Philly City Council has formally apologized for the deadly 1985 MOVE bombing

TOM GRALISH / Staff Photographer
The scene at the corner of 62nd and Larchwood in Philadelphia, following the bombing of MOVE headquarters on May 13, 1985.

Philadelphia City Council voted Thursday to apologize for the MOVE bombing 35 years ago that left 11 people dead, including five children, and burned 61 homes in West Philadelphia.

The resolution, approved almost unanimously (Councilmember Brian O’Neill said he opposed it), represents the first formal apology offered by the city for the May 13, 1985, bombing. It also establishes the anniversary of the bombing as “an annual day of observation, reflection and recommitment.”

Councilmember Jamie Gauthier, whose West Philadelphia district includes the neighborhood destroyed by the bombing, sponsored the resolution. She introduced it days after the fatal police shooting of Walter Wallace Jr. less than a mile away from the site of the bombing. She linked the two events in a speech to City Council last month.

“We can draw a straight line from the unresolved pain and trauma of that day to Walter Wallace Jr.'s killing earlier this week in the very same neighborhood,” Gauthier said. “Because what’s lying under the surface here is a lack of recognition of the humanity of Black people from law enforcement.”

In 1985, police dropped an explosive device on the roof of 6221 Osage Ave. after a daylong confrontation with the Black radical and naturalist group MOVE, as officers attempted to evict them from their compound. The majority of the victims were Black.

W. Wilson Goode Sr., who was mayor at the time, called on the city to issue a formal apology in an op-ed published by The Guardian before the 35th anniversary. “The event will remain on my conscience for the rest of my life,” he wrote.

But neither Mayor Jim Kenney nor Council President Darrell L. Clarke shared plans for an apology in May, as they focused on the coronavirus pandemic. And Clarke had limited City Council action to only legislation related to the pandemic.

Kenney said Thursday that Council’s resolution is “a positive step in the healing process our city desperately needs.” He said it builds on efforts to rebuild the destroyed blocks of Osage Avenue and Pine Street, which are now occupied by new homeowners.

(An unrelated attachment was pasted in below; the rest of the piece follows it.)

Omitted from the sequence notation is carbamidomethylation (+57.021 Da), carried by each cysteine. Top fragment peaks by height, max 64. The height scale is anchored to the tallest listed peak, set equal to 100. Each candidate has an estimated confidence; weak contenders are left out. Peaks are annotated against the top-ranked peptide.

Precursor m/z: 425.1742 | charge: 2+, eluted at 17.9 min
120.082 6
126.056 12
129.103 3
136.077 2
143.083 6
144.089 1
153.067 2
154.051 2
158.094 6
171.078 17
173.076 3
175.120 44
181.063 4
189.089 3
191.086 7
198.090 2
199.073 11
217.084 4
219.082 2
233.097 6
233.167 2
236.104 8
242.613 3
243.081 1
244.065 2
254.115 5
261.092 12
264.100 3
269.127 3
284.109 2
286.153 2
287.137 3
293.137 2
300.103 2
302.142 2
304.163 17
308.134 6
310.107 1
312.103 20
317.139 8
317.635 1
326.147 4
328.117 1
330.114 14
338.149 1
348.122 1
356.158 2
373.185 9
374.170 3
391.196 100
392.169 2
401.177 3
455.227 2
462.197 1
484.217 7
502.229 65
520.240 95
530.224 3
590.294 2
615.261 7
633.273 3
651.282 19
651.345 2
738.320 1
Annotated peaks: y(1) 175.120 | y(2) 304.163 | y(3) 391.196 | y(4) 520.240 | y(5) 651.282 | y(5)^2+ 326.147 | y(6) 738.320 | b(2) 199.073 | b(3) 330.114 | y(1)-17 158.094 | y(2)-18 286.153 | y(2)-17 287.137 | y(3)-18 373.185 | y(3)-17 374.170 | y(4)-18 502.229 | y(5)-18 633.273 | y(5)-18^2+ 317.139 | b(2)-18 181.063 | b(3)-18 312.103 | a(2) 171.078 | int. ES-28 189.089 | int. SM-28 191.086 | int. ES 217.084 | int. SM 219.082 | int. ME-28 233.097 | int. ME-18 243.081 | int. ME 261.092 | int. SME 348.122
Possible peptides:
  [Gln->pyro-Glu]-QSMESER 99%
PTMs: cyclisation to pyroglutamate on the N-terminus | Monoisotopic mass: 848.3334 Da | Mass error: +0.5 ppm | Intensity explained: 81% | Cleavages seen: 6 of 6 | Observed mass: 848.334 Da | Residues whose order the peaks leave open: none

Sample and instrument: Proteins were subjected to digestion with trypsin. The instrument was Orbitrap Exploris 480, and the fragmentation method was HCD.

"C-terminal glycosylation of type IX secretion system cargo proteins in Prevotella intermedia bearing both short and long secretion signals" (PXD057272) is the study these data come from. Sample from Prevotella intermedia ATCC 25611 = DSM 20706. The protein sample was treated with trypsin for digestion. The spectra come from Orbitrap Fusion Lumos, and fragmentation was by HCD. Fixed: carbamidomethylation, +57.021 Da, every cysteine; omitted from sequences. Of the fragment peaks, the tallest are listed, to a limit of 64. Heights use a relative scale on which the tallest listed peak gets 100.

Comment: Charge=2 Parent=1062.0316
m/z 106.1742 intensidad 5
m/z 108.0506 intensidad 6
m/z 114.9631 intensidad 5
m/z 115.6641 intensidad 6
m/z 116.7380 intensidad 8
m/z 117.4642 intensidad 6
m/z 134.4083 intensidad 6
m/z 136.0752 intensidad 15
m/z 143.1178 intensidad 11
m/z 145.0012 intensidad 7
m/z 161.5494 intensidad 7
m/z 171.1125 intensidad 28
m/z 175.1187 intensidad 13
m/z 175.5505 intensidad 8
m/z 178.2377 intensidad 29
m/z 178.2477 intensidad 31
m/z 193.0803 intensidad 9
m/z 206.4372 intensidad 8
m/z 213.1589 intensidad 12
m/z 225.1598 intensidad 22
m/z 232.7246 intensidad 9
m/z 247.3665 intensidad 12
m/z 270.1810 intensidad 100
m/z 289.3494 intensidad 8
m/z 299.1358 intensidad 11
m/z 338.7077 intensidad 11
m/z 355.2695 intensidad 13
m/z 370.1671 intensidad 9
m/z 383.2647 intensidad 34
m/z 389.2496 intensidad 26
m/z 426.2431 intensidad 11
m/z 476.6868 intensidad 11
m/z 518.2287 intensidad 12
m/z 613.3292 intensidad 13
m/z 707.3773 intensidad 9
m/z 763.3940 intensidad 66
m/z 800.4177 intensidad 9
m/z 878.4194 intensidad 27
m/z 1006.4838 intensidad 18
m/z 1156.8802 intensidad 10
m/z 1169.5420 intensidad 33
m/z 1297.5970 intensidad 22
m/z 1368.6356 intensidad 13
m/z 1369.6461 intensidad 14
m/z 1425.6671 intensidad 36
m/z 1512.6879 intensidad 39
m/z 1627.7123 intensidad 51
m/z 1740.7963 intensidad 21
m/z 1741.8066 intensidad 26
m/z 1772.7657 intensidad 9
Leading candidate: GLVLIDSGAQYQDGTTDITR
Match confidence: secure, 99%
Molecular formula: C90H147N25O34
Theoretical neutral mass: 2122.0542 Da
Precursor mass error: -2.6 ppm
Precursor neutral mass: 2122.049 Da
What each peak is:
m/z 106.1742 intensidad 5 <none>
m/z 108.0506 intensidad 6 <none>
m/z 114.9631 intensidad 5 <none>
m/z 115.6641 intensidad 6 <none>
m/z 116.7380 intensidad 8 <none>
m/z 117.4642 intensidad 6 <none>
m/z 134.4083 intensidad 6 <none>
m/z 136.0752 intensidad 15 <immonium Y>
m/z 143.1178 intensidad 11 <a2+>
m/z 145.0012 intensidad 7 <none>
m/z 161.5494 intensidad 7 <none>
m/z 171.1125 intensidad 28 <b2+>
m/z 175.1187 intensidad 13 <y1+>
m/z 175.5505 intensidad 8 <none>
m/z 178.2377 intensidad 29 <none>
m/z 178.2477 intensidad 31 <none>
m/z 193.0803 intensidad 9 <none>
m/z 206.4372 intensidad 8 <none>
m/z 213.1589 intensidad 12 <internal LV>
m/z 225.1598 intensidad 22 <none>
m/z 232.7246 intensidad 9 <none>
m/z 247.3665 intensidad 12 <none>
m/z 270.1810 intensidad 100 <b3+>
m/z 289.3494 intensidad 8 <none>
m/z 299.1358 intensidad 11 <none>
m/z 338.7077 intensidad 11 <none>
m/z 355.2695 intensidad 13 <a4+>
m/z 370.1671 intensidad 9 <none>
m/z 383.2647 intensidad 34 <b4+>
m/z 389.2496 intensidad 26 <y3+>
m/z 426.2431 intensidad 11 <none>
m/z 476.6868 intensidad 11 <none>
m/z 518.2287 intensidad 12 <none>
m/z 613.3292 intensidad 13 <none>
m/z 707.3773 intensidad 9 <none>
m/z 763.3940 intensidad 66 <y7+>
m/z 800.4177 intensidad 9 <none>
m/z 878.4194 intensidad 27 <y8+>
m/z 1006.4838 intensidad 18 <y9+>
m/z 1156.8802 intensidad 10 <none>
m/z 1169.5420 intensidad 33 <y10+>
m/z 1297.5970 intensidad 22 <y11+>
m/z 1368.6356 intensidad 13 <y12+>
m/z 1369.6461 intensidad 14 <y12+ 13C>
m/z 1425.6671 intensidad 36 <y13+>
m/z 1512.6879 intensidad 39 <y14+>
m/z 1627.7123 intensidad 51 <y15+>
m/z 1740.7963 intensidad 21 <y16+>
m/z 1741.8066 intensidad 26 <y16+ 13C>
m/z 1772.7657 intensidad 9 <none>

“This year we saw the pain and trauma caused by the MOVE bombing are still alive in West Philadelphia, so I commend Council for taking this step toward healing,” Kenney said.

Unlike bills, which require a mayor’s signature before becoming law, resolutions indicate Council’s position on a matter but do not change city law.

There was no debate or comment on the resolution before Council approved it Thursday. Gauthier said last month that she had intended to give a speech on the date of its approval, but said she felt compelled to speak earlier to address Wallace’s death.

She said the city must examine what reconciliation would look like between the West Philadelphia community and law enforcement. Gauthier, who took office in January, pushed for reducing police funding and implementing reforms following demonstrations in May and June after the police killing of George Floyd in Minneapolis.

In the wake of Wallace’s death, Gauthier said, the city must also examine how people are selected to become police officers, change their skill sets, and improve how they interact with residents. Protesters also connected the two events in the days after Wallace’s death, as they spoke out against decades of trauma among Black residents and called for police reform.

“If we had gone through the hard work of reconciliation after the MOVE bombing, maybe those officers would have seen in Walter Wallace someone in need of a helping hand rather than a threat,” Gauthier said. “They would have seen him and realized he was someone’s son, father, husband, neighbor.”

Staff writer Sean Collins Walsh contributed to this article.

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